Sometimes a book falls into your lap at just the right moment. Recommended to me by someone who found this book in their teens, at the height of its popularity, I wasn’t expecting it to speak to me as profoundly as it did to him (read about that here). But speak to me it did, absolutely, throwing my new beginning into sharp relief.
The absolute beginners referred to in the title are the teens of the late fifties; individuals ‘starting out’ in life, without the dependence of childhood nor the responsibility of adulthood. Our narrator sets this tribe apart from society, discussing the ills of the government and adult society at length, whilst simultaneously painting a glorious picture of the diversity of the teenage scene. If that sounds stuffy, let me reassure you – the dialogue is witty and the narration is super-stylish, demonstrating a fervour for the free life, a playfulness cut with ambition and an overwhelming sense of possibility. It is brilliance, printed. It’s also preternaturally relevant, in spite of being decades old, in capturing a youth disenfranchised from authority and the establishment.
The vitality of it is also the thing that pulls my pleasure up short (momentarily). My teenage years weren’t like that. Not even close. This is a work of fiction: I’m not reading to find things I already know, but I can’t help comparing what I’m reading to my own experience… and let me tell you, it wasn’t just me that was a dull lass, but most of the teenagers I knew were also exceedingly boring (sorry to various teenage boyfriends, friends that anyway I lost touch with, and to husband. Though I was only just still teenage when we met). What we lacked was a sense that anything was possible, a sense of confidence. But that appetite for life, so lavishly presented, is something that I definitely feel now. I am, at 32, an absolute beginner, and don’t even try to tell me what I’ve had thirteen years experience of.
Artfully drawing an enigmatic cast, our narrator also paints places in irresistible detail, bestowing names upon them that, like the names of his friends, give depth to his relationship with them. In this, MacInnes seduces me and seizes my new found love of London. I’m a Northerner, and until twelve months ago, the very idea of living in London seemed absurd. It’s so big, you see. And so many people think it’s great (I’m nothing if not anti-populist). But the sizeable thing about it, really, is the idea of it. A wise man at bookgroup last week said that London is just a load of villages, all butting up against each other – if you can find a village you like, or understand, then you’ll be happy. The narrator in Absolute Beginners tears around London like he owns it – it’s glorious. And it’s just a little bit of what I feel when I’m heading out, book in hand, to see some other new place in London Town. I now know why Dad, on learning that I was moving to London, asked if I’d ever leave. Because why would you?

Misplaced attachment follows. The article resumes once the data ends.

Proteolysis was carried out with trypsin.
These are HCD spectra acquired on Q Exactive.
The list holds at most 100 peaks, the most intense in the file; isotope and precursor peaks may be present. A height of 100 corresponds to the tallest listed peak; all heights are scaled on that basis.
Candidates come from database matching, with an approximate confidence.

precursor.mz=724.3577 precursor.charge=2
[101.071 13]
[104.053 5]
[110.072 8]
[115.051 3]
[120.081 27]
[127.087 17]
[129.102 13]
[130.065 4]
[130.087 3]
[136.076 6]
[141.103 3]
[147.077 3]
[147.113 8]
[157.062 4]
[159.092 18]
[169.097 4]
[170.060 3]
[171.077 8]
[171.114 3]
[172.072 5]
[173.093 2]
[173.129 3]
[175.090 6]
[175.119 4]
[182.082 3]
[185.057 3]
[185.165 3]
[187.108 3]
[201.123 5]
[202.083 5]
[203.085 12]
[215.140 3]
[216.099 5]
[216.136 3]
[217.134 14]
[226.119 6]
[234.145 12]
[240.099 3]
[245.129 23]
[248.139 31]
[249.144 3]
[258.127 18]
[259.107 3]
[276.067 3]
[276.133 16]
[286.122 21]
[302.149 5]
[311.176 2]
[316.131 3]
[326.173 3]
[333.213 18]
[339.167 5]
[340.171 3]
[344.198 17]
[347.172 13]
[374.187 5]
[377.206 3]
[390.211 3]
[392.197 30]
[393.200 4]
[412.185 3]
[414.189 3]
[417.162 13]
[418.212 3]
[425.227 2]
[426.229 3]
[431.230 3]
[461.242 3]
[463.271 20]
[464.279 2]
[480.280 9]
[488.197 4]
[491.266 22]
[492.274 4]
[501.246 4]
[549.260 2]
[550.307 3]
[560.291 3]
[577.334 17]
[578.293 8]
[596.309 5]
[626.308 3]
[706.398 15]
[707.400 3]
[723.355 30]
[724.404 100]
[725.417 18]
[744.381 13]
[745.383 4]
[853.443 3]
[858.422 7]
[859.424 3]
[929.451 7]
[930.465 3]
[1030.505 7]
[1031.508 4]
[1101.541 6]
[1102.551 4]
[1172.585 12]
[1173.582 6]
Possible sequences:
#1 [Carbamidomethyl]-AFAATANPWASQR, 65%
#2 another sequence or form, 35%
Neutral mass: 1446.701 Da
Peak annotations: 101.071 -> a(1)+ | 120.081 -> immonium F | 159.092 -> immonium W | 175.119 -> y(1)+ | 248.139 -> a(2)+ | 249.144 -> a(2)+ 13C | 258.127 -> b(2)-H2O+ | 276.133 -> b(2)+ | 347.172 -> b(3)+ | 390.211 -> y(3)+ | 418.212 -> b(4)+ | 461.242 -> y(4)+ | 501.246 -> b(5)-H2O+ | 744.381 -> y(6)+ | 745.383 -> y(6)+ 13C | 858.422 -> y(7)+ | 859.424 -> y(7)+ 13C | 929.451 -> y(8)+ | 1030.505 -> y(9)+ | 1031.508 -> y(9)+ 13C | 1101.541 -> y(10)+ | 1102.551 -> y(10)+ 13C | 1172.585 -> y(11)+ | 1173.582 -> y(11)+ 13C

The novel revels in the dissonant, dwelling in the margins – the space between childhood and adulthood, the edges of legality. It’s a place our narrator chooses to be, having weighed up the options. This presence of mind, this conviction, is what makes the narrator, and the novel, utterly compelling. It’s an aptitude that I crave: most of my life I’ve been aware of what I don’t know, which is both a cause for celebration (because there’s so much to learn) and a source of consternation (a difficulty in making decisions, because someone else probably knows better). But our narrator, he wilfully makes choices based on what he knows, and is not cowed by what he doesn’t know. He revels in being a beginner, and MacInnes plays with the narrators ignorance in language (boogewah = bourgeois; gattos = gateaux). It’s sublime, and leaves me feeling abashed: why should I be limited by what I don’t know?
What’s startling about this novel is the turn it takes as it hurtles headlong into the race riots of Notting Hill. It manages to maintain the narrator’s tone of passion even as he does battle with his ideologies. His faith in people is repeatedly shaken and restored as he tests himself and his convictions. The topic is close to my own teenage heart: Sheffield might not have been the most diverse place to grow up, but amongst my friends were people of colour until, when I was 14, we moved to neighbouring Rotherham. 10 miles up the road, into a sea of white faces and middle class kids. I hated it. I spent a good portion of my childhood being embarrassed to be white, and I was the militant racism police in the household*. These days, I don’t give a fig for collectives: I like, or dislike, people, not groups and there’s no way that people in either camps could be defined exclusively by race, gender, sexual orientation or class.
The novel also references the trouble in St Anns Well, Nottingham, as a precursor to the Notting Hill riots. I lived less than a mile from St Anns Well for eight years (all about me, see).
Though my teens are a distant, and not especially fond, memory, it feels like Absolute Beginners fell into my lap at just the right time. It’s not only an excellent novel, it’s a clarion call: to do battle with pessimism and doubt, to cultivate my appetite for culture and art, to stick with my principles, embracing all that I’ve known and carrying it with me, proudly, into the next adventure.
*Incidentally, I thought I’d done a good job of breeding tolerance in the family until five years ago, when I saw that my littlest sister had joined some anti-immigration, English pride group on facebook. It’s the reason I left facebook.